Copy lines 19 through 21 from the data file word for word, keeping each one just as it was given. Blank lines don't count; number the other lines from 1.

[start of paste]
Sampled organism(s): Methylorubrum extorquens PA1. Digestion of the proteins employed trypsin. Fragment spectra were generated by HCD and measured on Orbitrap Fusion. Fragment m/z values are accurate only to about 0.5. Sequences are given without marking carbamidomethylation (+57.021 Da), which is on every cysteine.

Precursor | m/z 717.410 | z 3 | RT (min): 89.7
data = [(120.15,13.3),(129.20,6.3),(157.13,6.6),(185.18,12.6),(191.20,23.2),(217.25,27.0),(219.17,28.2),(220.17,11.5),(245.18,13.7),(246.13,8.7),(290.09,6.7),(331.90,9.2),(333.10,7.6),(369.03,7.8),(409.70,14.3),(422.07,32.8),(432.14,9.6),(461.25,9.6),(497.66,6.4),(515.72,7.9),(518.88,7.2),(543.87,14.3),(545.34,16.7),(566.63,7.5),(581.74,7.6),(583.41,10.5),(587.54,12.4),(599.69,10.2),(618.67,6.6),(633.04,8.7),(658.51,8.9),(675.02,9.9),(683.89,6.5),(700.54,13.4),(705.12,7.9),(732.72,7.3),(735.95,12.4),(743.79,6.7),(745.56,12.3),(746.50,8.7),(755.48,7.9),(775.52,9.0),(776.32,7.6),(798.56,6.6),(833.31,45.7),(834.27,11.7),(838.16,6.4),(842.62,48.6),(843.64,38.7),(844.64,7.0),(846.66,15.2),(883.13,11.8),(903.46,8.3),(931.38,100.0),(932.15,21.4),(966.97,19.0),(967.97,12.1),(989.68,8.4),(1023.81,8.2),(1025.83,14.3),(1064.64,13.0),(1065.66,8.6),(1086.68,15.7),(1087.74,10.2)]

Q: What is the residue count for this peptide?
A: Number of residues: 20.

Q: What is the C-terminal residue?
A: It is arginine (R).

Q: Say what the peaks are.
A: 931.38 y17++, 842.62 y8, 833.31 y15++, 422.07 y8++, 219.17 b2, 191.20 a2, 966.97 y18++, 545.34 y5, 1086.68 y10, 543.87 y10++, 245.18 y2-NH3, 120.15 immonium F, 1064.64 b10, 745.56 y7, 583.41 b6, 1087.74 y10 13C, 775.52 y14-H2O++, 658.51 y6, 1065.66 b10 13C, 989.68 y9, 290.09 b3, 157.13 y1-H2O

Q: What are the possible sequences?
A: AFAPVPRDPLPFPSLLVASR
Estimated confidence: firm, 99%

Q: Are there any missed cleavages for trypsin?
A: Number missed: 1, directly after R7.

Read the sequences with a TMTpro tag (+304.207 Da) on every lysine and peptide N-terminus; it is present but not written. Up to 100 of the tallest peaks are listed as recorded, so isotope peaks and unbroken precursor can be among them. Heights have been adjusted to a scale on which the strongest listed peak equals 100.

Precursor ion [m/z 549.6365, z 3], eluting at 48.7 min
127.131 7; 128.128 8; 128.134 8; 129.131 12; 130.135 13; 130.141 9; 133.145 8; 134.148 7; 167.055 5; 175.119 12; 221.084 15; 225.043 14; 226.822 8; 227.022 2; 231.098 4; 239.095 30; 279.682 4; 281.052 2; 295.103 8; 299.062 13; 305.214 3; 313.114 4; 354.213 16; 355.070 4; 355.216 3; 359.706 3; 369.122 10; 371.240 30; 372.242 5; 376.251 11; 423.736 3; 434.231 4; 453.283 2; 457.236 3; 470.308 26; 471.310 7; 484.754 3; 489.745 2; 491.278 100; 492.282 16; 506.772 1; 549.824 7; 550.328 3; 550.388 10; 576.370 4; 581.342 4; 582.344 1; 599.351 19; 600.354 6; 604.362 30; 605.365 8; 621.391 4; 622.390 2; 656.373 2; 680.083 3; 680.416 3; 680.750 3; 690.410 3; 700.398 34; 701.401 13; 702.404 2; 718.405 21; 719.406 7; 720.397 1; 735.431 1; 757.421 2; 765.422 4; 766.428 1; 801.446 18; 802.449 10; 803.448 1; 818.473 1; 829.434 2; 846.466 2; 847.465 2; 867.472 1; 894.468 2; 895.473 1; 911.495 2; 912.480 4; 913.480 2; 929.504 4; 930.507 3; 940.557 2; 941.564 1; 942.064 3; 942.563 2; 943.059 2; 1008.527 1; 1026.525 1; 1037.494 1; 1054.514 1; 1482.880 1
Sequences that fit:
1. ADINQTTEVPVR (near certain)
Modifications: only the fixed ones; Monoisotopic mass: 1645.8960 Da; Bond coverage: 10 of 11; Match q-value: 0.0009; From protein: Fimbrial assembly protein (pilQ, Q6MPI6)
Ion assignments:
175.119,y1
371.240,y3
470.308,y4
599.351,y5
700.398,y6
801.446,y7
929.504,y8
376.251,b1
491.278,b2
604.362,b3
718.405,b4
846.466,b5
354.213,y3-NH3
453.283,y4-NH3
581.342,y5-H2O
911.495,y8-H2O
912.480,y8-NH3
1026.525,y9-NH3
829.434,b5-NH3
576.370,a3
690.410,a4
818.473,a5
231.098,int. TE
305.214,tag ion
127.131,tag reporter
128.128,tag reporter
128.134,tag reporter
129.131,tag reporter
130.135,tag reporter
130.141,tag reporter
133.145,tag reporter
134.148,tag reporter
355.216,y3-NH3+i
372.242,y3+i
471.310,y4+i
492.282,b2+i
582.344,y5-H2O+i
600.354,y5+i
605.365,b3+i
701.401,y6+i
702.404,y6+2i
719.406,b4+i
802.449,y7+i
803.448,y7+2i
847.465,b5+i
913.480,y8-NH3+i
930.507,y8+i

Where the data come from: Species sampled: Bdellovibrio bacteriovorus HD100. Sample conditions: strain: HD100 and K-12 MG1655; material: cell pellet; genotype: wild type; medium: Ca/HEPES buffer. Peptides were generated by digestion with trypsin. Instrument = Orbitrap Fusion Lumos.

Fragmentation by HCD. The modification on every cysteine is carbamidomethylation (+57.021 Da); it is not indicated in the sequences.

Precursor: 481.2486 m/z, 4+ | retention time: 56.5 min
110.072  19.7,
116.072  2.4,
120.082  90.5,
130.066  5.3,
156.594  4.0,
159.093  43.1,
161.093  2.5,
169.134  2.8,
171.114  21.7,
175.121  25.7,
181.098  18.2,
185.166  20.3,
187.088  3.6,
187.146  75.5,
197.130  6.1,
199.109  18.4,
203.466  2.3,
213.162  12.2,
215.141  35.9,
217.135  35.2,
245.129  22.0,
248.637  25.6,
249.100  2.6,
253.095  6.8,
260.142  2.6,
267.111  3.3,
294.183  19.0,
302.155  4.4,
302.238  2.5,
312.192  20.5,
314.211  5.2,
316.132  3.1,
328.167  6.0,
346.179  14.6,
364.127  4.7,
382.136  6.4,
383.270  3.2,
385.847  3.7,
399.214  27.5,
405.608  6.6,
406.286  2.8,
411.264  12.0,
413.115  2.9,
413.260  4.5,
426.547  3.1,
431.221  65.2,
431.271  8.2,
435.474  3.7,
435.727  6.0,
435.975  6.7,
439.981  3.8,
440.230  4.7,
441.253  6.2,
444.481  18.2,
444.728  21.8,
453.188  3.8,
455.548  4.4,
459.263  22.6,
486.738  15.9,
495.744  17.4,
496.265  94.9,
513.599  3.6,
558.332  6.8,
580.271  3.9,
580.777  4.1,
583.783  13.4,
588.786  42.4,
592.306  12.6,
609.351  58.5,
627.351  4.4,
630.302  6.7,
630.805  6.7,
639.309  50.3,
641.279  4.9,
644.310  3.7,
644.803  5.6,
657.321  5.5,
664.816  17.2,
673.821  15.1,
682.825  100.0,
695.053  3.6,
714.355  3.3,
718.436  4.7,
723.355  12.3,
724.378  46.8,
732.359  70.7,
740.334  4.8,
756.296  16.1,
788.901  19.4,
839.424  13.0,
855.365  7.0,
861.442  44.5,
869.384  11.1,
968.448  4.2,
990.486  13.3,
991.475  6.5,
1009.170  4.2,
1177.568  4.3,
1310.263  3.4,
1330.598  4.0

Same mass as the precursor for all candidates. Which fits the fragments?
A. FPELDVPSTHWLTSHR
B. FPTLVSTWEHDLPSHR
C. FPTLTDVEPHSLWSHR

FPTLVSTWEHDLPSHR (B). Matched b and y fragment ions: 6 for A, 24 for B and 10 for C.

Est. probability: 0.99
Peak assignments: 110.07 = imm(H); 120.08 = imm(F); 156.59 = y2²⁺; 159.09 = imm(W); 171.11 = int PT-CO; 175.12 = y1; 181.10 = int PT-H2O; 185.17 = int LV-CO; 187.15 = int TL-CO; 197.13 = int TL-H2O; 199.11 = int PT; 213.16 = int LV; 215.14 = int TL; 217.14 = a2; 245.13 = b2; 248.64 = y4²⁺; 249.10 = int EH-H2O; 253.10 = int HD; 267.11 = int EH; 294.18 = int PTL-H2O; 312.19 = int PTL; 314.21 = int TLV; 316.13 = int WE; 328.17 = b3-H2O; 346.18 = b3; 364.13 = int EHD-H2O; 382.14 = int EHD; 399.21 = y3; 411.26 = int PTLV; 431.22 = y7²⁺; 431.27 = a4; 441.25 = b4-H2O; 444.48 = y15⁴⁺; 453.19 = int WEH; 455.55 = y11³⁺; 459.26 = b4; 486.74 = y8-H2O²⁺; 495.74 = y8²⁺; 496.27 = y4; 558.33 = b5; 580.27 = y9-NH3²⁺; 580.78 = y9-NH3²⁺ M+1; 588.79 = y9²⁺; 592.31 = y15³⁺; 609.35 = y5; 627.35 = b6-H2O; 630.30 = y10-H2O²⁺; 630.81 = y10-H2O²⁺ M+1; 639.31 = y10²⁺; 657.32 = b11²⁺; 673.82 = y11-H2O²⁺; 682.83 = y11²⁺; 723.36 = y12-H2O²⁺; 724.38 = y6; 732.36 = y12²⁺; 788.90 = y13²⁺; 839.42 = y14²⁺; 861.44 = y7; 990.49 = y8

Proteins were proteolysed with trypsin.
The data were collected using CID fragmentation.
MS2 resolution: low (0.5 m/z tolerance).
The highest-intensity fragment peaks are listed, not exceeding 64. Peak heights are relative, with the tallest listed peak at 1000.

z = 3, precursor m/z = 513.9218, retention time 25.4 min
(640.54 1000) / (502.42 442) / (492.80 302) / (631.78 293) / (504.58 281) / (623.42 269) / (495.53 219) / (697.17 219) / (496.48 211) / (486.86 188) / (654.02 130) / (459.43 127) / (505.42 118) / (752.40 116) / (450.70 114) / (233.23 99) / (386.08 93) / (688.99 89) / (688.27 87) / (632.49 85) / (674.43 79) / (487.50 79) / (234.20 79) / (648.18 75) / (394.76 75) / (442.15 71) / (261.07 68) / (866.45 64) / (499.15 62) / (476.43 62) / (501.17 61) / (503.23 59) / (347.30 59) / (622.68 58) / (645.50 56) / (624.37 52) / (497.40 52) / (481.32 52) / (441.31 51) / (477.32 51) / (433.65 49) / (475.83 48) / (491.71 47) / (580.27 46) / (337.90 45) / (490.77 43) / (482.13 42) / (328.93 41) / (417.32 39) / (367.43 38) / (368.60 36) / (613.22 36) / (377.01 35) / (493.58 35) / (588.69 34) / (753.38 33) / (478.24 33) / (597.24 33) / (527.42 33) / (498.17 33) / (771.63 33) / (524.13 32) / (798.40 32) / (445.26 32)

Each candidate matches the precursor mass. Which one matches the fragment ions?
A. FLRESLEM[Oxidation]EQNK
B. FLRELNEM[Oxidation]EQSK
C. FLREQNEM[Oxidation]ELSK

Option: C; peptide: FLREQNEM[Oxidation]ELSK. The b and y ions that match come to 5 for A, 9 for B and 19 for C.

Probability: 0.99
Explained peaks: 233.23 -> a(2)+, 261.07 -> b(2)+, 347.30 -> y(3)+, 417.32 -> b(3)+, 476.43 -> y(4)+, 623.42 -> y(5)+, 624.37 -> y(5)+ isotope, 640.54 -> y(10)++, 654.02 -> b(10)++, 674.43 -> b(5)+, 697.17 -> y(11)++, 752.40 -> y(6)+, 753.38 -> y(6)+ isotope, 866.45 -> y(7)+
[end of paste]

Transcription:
1. ADINQTTEVPVR (near certain)
Modifications: only the fixed ones; Monoisotopic mass: 1645.8960 Da; Bond coverage: 10 of 11; Match q-value: 0.0009; From protein: Fimbrial assembly protein (pilQ, Q6MPI6)
Ion assignments: